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Monday, March 18, 2024

John Dikeman/Aleksandar Skoric/Giotis Damianidis/Petros Damianidis live @Giapi, Thessaloniki, March 16th, 2024

By Fotis Nikolakopoulos

In the post-pandemic era, at least in these parts of Europe, there still exists the thrill of catching the energy of live music. One of the many results of the Covid dystopia is that it left us in Greece with very few opportunities to enjoy a, for a nevertheless marginalized music as John Dikeman put it before the gig, live act.

This Balkan (as the Damianidis’ brothers come from Greece and Skoric from Serbia) with a little help from America alliance is Dikeman on tenor saxophone, Skoric on the drums, Giotis Damianidis on electric guitar and Petros Damianidis on the double-bass. The first leg of their tour started in Thessaloniki and it will take them to Northern Macedonia, Serbia and Bulgaria.

The four of them played for the first time as a quartet, even though they know each other –at least in duo formations. Their free jazz with a lot improvisation take on music was a joyous affair of high energy, free thinking blowouts. There are certain moments when you don’t expect (or don’t know, or, even, just wait for the shadow of the impromptu to cover you tenderly) something in particular, and the music, the players that they produce it, offer you the best way to forget anything that bothers, itches or hurts inside you. This night was one of those instances.

Even though this is a free jazz quartet that plays in unison, a procedure that consists a lot of listening and caring, I can’t and won’t avoid a mention to Aleksandar Skoric. Having never caught him live before, I was not prepared. Not prepared for his energetic, organized chaos of joyful polyrhythmic drumming. Not prepared on how much he enjoyed it, letting go, playing and interacting outside the codes. His drumming resembles and combines the ecstasy of children that play games and the ferocity of the best drummers around at this time.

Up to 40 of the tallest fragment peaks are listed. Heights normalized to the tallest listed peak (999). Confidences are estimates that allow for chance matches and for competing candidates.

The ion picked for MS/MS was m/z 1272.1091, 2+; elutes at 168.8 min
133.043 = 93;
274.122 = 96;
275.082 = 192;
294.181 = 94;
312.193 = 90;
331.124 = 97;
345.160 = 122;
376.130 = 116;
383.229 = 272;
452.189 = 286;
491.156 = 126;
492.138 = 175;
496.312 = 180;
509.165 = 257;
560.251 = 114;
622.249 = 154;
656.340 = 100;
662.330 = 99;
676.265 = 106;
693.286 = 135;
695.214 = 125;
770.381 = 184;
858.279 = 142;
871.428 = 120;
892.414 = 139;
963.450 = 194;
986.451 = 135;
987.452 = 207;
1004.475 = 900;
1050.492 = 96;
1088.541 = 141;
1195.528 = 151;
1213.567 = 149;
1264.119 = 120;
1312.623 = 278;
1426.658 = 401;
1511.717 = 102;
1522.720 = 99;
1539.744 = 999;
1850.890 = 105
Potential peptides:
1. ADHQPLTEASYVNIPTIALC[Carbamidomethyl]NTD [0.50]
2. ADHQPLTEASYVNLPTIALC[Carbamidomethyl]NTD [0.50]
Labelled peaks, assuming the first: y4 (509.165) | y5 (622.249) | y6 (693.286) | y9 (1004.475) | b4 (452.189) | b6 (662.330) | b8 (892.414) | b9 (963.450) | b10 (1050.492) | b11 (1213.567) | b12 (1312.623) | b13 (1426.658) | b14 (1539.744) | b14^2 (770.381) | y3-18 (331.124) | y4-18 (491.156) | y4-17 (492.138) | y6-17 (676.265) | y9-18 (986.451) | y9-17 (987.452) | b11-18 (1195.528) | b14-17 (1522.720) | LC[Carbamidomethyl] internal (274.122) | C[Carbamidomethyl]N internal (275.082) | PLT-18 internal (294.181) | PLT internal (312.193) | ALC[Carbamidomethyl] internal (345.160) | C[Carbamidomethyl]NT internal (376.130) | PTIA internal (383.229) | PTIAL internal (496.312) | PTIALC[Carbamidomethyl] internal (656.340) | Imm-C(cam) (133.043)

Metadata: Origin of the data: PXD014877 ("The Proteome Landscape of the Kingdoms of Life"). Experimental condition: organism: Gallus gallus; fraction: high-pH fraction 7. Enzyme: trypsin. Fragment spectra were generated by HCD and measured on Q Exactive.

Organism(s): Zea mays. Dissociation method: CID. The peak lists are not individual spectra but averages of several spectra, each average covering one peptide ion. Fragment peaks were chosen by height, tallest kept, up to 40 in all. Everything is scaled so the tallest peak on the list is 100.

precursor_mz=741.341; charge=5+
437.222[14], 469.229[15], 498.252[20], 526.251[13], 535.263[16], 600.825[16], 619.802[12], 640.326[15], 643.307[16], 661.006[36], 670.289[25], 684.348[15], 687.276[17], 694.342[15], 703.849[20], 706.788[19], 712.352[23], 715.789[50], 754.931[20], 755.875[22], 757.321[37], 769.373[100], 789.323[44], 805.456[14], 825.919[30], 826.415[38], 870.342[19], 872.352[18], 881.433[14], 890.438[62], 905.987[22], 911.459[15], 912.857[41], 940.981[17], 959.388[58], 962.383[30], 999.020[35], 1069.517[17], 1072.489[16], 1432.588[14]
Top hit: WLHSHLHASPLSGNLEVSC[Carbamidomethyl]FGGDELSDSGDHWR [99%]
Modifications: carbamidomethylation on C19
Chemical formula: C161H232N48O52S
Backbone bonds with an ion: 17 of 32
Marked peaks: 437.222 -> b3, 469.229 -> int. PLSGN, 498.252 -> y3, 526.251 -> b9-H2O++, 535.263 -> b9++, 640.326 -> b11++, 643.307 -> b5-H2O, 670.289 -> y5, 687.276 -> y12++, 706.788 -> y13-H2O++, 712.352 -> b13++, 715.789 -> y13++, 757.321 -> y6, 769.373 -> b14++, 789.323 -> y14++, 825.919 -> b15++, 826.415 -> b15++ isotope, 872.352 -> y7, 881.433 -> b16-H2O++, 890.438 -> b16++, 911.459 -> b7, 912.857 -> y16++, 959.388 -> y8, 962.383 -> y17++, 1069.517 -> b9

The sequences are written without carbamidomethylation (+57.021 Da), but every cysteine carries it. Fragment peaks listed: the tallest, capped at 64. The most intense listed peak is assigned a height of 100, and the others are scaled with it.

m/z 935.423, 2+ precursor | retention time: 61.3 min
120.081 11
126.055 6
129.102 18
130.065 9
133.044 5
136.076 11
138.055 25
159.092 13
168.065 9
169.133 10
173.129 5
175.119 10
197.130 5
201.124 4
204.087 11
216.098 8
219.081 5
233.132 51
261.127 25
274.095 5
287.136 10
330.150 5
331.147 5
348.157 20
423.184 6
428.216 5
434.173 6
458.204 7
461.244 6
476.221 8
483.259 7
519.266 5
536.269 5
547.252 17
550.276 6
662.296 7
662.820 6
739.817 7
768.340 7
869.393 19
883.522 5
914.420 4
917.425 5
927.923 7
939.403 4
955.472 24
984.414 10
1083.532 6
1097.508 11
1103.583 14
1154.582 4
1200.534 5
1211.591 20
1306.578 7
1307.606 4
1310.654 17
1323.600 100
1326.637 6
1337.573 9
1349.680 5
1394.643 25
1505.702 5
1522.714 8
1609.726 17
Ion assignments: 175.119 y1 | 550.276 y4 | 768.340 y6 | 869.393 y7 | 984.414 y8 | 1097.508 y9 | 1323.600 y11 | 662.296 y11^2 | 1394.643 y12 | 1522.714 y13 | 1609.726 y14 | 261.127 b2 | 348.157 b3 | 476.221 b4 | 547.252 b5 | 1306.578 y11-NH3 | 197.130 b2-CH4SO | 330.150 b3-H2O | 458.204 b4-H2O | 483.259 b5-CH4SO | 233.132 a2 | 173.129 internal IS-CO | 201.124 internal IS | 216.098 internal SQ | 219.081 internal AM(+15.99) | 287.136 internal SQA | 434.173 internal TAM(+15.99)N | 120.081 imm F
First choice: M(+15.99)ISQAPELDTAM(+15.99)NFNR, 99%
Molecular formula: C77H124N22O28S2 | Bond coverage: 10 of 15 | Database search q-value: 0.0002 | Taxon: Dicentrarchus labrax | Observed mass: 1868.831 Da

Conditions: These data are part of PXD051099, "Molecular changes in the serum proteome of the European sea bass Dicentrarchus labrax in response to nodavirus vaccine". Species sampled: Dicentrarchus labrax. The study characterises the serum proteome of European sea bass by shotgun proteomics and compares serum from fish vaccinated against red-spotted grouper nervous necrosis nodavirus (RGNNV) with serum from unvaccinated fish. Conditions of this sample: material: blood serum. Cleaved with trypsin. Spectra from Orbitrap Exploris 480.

But, obviously, Skoric was not alone. Dikeman was equally eager to offer us sax blowouts and wait fervently, stepping aside for his fellow players. Notes were spitted and growled with aggressiveness. Petros Damianidis, a quiet force for the quartet, managed what seemed to impossible, considering the volume of their sound. He was an equal partner, using the double-bass as a percussive instrument too. Giotis Damianidis utilizes his electric guitar as a bridge. He fills the gap between intensive rock playing, improvising at moments, while –with the help of effects- creating his own idiolect, one that has ears for his fellow players.

When we talk about improvised music, there shouldn’t be surprises (because you are surprised only when you expect “bad” and you get something “good”), only expectations. Expecting that the music will transcend you, fill you with joy or whatever other feeling is there. I already mentioned that this night was one of those nights, and many of us felt it from the start. Catch them live, if you can.

By the way, Giapi means building under construction.